It’s Facebook, after all.

The Facebook Generation

Facebook. Twitter. Tumblr. Plurk. Friendster. Ah yes, the social networking sites we’re all part of. With the goal of making the world smaller and getting people more connected, most of us engage in these sites to keep in touch.

When Friendster was the most “in-thing” back in high school, I used to throw all of my stuff on my bed right after arriving home to jump to the computer and open my account. I’d relay the latest chika to my barkada and post testimonials and pictures and ask them to do the same. It’s a give and take relationship. I say nice things about you, and in return, you say nice things about me, too.

the new friendster interface

Now that Friendster is obsolete, and Facebook the new “in-thing”, I’d say things haven’t changed much. I bet there are people who, immediately after coming home from school or from work, would right away turn on their computers to log in to Facebook.

(I can’t say I’m still one of those people because now that I’m attending college in Manila, I seldom have access to the Internet, ergo, I cannot get all jumpy about Facebook anymore.)

In one of the group activites that Sir Barry (OrCom 152) asked us to do, we found that most of us would usually check our online accounts first before even checking our e-mails. One classmate even said that this is because “Puro trabaho kasi ang nakikita ko sa e-mail, kaya Facebook muna.”

Thank you, Mark Zuckerberg

Mark Zuckerberg's fan page on Facebook

“I’m trying to make the world a more open place by helping people connect and share.” –posted on Mark Zuckerberg’s fan page on Facebook

Sharing the latest news and photos from last night’s party to a cousin in the US is as simple as though he were actually beside me viewing the photos from my camera. Uploading the pictures and commenting on them seem like we were just talking and laughing beside each other. I have to admit, I rely on Facebook to keep my relationship intact. I rely on Facebook to breach the oceans between me and my most favorite person in the world.


“I’d rather open Facebook than to face my book.”

So, is this really the underlying theme of my generation? We need Facebook to run our lives, to control our lives? I hope not. Facebook, or social networking sites in general, must not be our number one priority.

If Facebook is the “new way of living”, then does this mean we can just “create” an extension of our lives? We are able

to create our own image using Facebook. We can manipulate and control what we post on our pages, and we can simple build a “cyber self”. We filter, and we create. We also, in turn, create problems for ourselves. People may tend to get overwhelmed with

which ones are you already part of? 😉

the information they post online, others may get penalized or reprimanded when parents or teachers find the pictures from a party that was posted by a friend, some may even have filtered or “crafted” too much information about themselves that their “cyber self” is no longer compatible with their “real self”. (Haha, I know of someone who had this kind of trouble)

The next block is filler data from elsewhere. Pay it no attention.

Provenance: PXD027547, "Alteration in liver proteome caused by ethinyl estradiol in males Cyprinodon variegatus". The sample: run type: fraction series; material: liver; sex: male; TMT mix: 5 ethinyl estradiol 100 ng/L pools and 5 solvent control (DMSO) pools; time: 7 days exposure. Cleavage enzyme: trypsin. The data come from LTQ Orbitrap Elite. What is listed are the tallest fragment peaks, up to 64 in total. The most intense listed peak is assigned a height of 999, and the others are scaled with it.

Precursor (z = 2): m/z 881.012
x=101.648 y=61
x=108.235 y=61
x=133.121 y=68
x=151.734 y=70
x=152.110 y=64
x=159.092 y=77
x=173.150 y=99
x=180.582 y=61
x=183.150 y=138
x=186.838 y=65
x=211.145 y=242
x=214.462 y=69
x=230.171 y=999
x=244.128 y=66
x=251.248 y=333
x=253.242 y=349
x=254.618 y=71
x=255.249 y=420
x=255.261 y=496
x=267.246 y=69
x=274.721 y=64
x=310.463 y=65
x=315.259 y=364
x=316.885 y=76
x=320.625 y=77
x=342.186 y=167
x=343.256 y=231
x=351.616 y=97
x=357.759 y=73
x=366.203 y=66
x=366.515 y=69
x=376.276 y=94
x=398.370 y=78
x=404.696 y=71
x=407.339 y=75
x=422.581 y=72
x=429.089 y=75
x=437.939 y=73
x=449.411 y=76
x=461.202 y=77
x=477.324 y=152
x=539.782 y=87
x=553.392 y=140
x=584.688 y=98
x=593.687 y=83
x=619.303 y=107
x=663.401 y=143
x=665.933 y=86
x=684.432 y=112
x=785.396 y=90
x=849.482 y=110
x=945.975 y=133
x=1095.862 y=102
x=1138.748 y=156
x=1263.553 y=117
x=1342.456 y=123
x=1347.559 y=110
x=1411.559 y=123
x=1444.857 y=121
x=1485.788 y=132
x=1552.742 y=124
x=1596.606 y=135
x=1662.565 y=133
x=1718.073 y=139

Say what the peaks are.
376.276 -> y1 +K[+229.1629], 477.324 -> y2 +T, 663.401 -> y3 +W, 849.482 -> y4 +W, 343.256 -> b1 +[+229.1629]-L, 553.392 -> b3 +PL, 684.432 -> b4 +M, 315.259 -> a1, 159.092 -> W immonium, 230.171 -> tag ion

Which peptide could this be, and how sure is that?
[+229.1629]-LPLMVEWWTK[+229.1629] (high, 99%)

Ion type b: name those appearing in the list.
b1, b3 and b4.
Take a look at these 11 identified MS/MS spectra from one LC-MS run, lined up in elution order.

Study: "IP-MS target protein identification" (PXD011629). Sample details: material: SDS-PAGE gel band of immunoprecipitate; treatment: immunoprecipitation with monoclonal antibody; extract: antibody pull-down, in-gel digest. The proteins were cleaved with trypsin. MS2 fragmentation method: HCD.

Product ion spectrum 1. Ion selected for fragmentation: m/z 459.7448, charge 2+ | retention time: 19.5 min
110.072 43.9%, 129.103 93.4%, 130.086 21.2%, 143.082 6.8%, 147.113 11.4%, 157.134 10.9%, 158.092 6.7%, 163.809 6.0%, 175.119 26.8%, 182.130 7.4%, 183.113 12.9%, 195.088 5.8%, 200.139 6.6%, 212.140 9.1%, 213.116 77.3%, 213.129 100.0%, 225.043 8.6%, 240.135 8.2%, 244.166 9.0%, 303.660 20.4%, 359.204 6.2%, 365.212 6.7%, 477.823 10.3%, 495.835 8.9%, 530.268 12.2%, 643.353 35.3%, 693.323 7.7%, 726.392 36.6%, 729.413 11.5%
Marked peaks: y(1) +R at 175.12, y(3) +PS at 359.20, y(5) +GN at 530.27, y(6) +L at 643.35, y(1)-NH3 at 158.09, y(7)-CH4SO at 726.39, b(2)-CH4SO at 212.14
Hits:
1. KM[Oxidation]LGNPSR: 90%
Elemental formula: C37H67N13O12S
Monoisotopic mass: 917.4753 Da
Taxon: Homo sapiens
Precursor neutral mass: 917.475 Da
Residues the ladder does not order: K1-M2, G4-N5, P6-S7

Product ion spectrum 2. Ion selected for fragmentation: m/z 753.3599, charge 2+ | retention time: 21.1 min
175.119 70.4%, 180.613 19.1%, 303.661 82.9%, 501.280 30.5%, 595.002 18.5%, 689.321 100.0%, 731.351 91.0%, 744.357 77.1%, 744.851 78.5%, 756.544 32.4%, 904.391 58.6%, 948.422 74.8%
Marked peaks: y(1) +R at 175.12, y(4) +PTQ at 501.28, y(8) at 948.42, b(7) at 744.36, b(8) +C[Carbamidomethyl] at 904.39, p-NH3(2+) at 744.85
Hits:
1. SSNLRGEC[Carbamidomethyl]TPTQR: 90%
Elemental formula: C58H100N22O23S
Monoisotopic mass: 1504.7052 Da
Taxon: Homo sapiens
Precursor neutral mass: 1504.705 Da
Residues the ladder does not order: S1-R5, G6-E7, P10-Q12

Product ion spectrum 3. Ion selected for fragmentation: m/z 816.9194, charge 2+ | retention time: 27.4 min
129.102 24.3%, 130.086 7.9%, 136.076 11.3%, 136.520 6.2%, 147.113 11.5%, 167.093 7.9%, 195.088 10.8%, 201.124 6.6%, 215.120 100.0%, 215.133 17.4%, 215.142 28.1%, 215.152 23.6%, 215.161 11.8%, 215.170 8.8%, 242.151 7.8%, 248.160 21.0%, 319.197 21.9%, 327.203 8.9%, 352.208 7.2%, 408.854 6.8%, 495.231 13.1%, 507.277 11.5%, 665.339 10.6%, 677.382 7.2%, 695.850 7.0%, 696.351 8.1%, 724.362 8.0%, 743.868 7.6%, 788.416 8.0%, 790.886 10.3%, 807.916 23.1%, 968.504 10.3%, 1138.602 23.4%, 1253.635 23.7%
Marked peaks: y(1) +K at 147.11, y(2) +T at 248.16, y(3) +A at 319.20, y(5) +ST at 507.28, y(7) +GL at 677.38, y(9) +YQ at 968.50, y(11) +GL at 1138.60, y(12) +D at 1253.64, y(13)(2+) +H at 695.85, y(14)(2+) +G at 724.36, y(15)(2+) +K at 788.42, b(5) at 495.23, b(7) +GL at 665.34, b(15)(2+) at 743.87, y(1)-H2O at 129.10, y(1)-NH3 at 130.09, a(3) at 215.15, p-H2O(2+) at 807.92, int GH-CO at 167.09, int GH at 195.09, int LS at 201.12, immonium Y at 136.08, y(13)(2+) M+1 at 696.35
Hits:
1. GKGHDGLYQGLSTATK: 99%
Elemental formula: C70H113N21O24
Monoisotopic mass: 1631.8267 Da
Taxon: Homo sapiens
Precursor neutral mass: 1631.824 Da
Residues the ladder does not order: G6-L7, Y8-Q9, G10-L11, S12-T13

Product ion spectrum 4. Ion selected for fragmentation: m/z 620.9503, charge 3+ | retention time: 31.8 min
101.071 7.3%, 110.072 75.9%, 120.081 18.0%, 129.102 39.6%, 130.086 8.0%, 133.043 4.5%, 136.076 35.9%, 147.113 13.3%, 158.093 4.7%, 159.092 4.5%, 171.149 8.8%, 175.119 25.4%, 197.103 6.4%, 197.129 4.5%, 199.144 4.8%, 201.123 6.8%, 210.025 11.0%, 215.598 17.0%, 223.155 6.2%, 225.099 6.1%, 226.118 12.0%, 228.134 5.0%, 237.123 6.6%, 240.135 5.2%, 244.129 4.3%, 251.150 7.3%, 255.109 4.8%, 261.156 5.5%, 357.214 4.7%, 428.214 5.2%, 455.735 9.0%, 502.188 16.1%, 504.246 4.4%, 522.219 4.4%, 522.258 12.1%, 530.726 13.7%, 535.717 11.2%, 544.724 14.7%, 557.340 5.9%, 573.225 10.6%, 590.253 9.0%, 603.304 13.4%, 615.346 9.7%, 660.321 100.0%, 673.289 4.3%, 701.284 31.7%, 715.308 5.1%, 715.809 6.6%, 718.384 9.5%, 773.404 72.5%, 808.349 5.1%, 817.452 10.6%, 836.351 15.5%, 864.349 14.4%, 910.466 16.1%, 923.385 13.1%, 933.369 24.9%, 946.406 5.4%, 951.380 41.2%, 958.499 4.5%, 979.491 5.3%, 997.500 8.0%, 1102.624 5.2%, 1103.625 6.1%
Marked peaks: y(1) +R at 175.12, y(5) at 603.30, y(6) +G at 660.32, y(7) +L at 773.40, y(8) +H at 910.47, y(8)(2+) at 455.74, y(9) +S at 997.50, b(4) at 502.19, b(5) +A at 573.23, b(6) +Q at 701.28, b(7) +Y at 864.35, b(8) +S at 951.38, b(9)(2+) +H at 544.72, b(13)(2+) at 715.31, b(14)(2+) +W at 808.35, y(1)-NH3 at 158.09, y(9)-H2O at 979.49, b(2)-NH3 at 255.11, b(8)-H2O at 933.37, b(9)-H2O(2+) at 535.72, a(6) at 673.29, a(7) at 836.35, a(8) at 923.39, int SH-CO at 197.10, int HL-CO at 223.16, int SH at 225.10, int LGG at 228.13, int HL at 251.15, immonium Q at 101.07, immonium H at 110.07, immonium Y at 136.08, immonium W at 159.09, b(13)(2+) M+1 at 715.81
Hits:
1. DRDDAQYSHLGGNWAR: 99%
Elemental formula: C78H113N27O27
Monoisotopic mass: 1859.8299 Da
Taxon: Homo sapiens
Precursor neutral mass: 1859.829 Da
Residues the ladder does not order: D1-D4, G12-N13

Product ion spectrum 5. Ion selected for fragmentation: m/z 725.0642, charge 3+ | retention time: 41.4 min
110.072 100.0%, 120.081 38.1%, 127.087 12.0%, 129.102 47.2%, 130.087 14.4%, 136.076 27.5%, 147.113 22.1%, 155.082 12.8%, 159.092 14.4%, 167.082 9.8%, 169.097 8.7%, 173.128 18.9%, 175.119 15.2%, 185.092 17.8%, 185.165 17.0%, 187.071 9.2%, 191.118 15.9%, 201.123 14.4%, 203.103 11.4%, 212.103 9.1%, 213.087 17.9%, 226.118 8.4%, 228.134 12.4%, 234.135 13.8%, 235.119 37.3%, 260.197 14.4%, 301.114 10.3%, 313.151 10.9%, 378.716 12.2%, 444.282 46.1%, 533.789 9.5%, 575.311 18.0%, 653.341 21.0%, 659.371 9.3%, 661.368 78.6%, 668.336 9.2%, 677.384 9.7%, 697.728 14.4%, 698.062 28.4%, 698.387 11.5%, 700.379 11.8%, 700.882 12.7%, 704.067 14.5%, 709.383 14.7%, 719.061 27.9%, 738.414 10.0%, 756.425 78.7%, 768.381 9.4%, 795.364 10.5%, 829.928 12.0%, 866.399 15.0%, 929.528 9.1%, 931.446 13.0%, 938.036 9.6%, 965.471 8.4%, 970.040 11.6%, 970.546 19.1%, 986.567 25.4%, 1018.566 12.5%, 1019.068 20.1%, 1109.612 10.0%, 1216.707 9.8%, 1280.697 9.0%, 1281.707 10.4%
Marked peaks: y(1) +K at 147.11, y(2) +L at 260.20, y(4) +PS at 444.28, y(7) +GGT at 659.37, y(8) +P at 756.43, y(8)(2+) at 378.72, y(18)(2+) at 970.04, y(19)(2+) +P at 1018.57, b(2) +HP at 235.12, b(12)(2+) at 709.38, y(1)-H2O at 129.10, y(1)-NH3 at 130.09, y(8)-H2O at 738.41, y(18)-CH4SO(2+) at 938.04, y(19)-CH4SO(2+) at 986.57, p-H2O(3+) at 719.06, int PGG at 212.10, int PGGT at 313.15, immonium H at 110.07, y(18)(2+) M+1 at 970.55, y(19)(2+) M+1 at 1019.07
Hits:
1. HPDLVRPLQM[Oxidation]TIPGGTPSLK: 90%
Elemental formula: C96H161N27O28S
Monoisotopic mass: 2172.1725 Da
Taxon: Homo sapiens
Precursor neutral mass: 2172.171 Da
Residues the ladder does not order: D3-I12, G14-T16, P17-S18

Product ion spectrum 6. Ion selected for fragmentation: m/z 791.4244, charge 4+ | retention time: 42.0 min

Still, without Facebook, there will be no Memy to talk to.

As mentioned earlier, my most favorite person in the world, Memy, now lives in the US with his brother to attend college. Because of the time difference, I only get to talk to him when he’s willing enough to stay up late or to wake up early enough to still catch me online. Because of Facebook (and Skype, and YM), my relationship with him has only grown stronger. His being away, too far away, is no longer a problem. We can still talk, we can still share news, gossip, and pictures. We can chat for hours. We can watch movies or series episodes together. It’s really like he’s still just right here beside me. I’m grateful that Facebook was invented.

Aside from keeping personal relationships in one piece, Facebook has fulfilled our basic human need to belong. It has given us a sense of community and togetherness. My friend Diane Famatigan (who is also enrolled in this class and I bet has already finished writing her blog post) shared with me last Friday that her grade school friend who transferred to another school recently contacted all the members of their class for a get-together upon his return to Manila for his practicum. Because of Facebook, the gap that was incurred from long ago can now be bridged. Friendships are restored and memories are treasured.

Ah yes, Facebook. It’s not at all that bad. It’s actually a blessing.  🙂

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One Response to It’s Facebook, after all.

  1. Almost all of the ‘old’ (haha) people that I know that are into Facebook right now say one thing in common: “Buti na lang may Facebook nakita ko ulit mga classmates ko nung grade school!”. Knowing that those people actually attended elementary in 1970s, I can’t help but to agree that social networking sites are really contributing something ‘good’ to our connections and relationships more than its disadvantages. Like you having Memy, I feel that Facebook makes me feel that my friends who are abroad may not be physically present but our relationships will never change. Plus, it makes me realize that everything is possible for there is no place that far. 🙂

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